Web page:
If self-correction, peer-correction and teacher-correction are not effective, then what is the best way to involve the student in the writing process in a corrective way? How can the student be put in a position to notice grammar or writing in a way that interacts with his previous knowledge and develops a deeper and clearer grasp of English?

I have been doing research in a new method I developed at a university and at multinational businesses where I taught managers and businessmen. I call it Teamwriting. It helps students to benefit from peers, helps students to learn not only from their mistakes but from the mistakes of others and makes the most economical and efficient use of the students’ and the teacher’s time.

I divide the blackboard space into vertical sections large enough to allow someone to stand in front of one section and large enough to contain the writing task (about one-meter wide). Then I divide the class into pairs or teams, assigning each set of students to a part of the board.

The writing tasks are everything from brainstorming a subject to writing a paragraph to writing an essay (write small). This works quite well with a class of about 20 but I’ve only been able to do it with a class of 40 when we had blackboards on two walls of the classroom.

Sometimes each group gets a different topic to work on or sometimes it is the same and they compete with the other groups. I get the whole class out of their seats and up to the board. Usually one student will take up the chalk while the rest of the team (from one to three others) offers suggestions and corrections during the writing process. I find this gets the students intimately involved with the language process and able to benefit from the help of some of their classmates – thus the peer-learning factor.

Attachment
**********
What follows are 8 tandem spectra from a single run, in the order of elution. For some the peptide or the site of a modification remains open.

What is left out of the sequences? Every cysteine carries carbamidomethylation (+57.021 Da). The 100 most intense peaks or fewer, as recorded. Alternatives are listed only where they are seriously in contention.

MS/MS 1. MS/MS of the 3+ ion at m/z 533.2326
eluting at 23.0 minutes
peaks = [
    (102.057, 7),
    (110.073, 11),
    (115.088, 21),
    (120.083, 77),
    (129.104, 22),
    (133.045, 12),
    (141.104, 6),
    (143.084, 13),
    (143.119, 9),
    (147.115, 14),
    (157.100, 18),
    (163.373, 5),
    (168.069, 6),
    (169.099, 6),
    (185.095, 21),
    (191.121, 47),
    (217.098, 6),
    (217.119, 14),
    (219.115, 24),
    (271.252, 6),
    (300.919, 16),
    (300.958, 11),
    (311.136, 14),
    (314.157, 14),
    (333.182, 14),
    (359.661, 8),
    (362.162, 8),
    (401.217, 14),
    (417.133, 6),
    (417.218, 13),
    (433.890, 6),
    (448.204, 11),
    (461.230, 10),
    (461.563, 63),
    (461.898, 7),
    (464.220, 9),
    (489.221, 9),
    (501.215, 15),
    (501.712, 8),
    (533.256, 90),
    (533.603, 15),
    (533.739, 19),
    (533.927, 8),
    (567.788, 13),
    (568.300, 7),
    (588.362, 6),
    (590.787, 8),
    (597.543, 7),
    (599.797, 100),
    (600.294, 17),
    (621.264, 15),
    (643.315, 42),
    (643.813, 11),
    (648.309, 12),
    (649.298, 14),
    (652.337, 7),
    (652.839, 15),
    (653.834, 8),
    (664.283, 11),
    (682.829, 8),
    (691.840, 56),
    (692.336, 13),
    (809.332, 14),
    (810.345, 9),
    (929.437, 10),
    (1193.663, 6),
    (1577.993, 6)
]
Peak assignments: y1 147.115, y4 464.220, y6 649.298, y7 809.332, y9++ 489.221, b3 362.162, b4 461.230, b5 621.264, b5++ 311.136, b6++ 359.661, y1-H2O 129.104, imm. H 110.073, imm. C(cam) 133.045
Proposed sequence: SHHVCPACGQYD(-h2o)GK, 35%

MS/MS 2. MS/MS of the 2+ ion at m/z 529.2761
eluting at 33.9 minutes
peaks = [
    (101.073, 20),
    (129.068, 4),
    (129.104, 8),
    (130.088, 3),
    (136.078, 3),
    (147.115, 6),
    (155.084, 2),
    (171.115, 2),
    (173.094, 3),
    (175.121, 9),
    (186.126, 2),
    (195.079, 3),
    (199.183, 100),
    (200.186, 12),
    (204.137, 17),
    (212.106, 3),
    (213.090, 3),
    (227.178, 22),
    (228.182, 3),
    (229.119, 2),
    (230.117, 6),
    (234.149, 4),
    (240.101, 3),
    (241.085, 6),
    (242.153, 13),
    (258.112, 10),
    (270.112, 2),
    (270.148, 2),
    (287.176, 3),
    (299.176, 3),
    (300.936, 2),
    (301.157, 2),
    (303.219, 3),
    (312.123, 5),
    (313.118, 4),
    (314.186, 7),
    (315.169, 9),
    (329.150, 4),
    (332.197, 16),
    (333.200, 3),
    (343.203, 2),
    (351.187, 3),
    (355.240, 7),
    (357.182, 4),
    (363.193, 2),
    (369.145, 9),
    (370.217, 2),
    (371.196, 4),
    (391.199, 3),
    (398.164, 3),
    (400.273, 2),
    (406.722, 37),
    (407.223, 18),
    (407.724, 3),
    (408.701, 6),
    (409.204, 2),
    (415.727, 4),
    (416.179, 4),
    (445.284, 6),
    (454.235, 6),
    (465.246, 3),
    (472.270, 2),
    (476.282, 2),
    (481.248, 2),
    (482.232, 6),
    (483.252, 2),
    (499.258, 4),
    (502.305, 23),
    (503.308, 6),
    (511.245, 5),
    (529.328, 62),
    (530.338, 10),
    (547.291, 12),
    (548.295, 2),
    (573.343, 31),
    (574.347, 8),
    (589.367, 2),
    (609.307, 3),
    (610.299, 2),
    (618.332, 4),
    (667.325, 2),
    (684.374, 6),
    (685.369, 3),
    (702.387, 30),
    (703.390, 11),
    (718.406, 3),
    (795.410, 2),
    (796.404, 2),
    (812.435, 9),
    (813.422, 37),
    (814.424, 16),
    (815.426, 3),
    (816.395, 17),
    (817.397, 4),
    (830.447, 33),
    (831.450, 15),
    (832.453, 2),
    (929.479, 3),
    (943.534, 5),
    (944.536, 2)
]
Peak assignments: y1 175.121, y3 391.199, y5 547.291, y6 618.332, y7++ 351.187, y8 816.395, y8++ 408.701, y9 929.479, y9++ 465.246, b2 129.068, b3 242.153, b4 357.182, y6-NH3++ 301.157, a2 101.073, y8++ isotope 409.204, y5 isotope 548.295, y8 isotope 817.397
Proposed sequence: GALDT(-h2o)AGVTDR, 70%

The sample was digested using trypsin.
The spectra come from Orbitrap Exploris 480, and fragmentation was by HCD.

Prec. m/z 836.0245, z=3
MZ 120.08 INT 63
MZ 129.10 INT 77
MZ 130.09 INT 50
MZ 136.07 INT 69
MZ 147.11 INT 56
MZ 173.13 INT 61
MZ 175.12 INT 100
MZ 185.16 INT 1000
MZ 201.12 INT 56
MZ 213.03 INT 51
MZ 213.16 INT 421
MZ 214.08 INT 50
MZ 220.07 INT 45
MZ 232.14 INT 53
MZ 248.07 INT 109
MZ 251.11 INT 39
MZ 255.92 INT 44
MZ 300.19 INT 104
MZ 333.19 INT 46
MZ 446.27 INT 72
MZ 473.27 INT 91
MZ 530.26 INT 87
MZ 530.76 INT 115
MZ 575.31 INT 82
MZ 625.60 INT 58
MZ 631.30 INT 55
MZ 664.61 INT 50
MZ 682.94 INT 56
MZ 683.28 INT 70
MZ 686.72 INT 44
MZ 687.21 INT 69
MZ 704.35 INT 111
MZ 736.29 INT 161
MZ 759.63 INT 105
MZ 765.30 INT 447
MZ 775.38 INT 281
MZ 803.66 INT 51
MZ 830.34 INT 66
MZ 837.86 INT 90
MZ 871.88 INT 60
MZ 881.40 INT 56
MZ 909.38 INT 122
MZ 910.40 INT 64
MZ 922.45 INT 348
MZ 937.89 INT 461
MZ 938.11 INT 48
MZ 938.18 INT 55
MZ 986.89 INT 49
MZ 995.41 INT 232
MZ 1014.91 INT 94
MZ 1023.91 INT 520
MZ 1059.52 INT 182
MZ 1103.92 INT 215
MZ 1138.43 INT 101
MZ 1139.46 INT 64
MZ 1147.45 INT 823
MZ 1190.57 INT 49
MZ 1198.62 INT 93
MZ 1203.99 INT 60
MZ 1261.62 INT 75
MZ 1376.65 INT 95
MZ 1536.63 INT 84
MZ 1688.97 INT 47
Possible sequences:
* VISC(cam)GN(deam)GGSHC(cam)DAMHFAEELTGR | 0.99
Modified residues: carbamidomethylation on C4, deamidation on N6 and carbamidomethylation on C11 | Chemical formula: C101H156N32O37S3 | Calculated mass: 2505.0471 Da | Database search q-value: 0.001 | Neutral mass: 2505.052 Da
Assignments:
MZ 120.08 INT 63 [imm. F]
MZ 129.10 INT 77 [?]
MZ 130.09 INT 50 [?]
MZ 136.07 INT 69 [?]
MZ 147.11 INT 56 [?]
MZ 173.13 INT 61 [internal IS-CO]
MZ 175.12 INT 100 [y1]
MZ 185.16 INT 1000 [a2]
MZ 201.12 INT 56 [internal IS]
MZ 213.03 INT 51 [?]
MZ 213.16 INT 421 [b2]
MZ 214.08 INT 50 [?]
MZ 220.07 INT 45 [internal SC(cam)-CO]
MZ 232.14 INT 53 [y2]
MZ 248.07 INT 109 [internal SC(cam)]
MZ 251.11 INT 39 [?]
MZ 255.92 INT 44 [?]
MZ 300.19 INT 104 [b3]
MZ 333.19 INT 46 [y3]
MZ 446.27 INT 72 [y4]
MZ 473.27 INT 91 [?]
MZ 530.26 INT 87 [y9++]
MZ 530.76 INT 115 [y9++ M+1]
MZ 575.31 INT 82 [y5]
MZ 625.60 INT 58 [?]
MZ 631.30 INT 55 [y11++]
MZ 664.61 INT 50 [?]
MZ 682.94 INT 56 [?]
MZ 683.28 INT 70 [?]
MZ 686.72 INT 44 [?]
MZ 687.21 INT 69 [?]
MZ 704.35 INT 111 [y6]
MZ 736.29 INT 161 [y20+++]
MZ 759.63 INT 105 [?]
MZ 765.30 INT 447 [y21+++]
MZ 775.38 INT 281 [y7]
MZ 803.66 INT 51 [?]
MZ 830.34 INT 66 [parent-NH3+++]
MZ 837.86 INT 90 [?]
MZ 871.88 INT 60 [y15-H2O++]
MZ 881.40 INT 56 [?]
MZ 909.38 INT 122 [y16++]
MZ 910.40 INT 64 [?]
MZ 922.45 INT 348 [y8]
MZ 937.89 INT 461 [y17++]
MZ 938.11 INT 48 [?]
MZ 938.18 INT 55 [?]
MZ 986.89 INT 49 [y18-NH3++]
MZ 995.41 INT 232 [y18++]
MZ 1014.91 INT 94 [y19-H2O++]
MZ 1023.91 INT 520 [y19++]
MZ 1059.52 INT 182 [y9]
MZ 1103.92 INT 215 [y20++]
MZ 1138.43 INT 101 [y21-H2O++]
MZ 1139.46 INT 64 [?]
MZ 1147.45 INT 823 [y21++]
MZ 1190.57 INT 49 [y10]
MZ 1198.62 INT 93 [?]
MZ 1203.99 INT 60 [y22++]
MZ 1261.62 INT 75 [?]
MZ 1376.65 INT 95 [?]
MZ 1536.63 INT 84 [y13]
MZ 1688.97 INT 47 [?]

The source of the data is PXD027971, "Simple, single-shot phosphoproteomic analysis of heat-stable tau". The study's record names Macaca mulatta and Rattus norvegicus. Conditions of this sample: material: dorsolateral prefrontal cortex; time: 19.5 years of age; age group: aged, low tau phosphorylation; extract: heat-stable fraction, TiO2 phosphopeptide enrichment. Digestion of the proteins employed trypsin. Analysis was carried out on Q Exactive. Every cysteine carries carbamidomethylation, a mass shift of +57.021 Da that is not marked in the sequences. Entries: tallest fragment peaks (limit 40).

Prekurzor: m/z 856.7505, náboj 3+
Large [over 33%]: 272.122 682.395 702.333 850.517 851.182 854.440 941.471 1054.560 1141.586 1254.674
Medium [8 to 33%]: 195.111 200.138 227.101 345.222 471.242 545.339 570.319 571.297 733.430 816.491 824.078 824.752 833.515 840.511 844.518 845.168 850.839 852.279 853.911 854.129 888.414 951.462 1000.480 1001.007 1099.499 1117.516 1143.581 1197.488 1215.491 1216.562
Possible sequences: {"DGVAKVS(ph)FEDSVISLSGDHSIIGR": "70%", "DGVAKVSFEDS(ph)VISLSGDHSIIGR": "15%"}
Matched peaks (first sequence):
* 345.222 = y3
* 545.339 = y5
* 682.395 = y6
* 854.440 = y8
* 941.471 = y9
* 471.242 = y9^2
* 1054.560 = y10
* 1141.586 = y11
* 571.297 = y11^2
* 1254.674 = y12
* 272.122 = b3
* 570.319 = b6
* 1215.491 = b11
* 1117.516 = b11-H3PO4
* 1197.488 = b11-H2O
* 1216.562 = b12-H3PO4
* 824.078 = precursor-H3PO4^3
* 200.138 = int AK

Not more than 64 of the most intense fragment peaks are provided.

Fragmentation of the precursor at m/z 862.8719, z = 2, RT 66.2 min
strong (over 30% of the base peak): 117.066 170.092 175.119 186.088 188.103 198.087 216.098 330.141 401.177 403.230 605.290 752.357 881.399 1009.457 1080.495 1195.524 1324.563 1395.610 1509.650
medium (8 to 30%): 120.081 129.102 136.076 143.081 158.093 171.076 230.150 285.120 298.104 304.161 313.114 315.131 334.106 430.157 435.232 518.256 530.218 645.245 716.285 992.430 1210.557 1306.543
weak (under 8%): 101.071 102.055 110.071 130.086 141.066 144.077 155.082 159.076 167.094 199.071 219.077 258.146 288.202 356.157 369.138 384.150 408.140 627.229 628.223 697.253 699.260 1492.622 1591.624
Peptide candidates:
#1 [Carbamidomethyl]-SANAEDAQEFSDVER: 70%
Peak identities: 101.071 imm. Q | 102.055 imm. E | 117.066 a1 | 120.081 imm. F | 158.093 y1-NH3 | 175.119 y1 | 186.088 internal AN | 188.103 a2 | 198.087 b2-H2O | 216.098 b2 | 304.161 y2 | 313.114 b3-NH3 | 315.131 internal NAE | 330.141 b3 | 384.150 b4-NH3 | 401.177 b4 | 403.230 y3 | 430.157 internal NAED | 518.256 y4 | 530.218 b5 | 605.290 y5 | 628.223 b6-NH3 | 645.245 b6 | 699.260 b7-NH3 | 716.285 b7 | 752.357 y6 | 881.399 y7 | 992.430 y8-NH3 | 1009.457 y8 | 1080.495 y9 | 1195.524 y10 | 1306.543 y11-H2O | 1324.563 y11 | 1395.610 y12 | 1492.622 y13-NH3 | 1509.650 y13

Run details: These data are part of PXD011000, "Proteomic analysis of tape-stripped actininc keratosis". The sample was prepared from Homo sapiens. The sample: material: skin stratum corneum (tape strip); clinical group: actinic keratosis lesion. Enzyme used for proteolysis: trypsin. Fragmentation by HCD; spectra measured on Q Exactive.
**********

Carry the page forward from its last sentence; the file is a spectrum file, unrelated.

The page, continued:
After the writing is done, usually terminated by a set period of time, I will examine each writing sample, one-by-one, with the entire class looking on. First, I will ask the class to offer corrections. The class really focuses on this activity. You can see every eye examining the sample trying to see if it is correct or not. Some speak up. Others may have ideas about the writing even though they may not voice them. But they’re all involved. Then I will offer my corrections, if any.

Some of my classrooms are equipped with AV equipment, essentially a video camera and projector, which allow the projection of books or papers. If the classroom has this sort of equipment the students do not need to write at the blackboard but can do their teamwriting on a piece of paper that the teacher can project and correct before the class.

Teamwriting seems to be more effective than personally correcting individual writings or conferencing with students, and especially so when considering the economy of time. It allows every student to test their ideas about the language, it enables immediate feedback and is a quick, easy and engaging way to “learn from the mistakes of others”.

>Maria Spelleri – Manatee Community College, Florida, USA

I have used developmental reading texts with EAP pre-college students with success. These books are written to teach L1 students who have tested and placed as “weaker” readers. These books focus on becoming an active reader, using a method like SQ3R (Survey, Question, Read, Recite, Review) annotating strategies, and text book attack skills like identifying the main idea, types of support, purpose, tone, words that signal organizational patterns, bias, drawing conclusions, etc.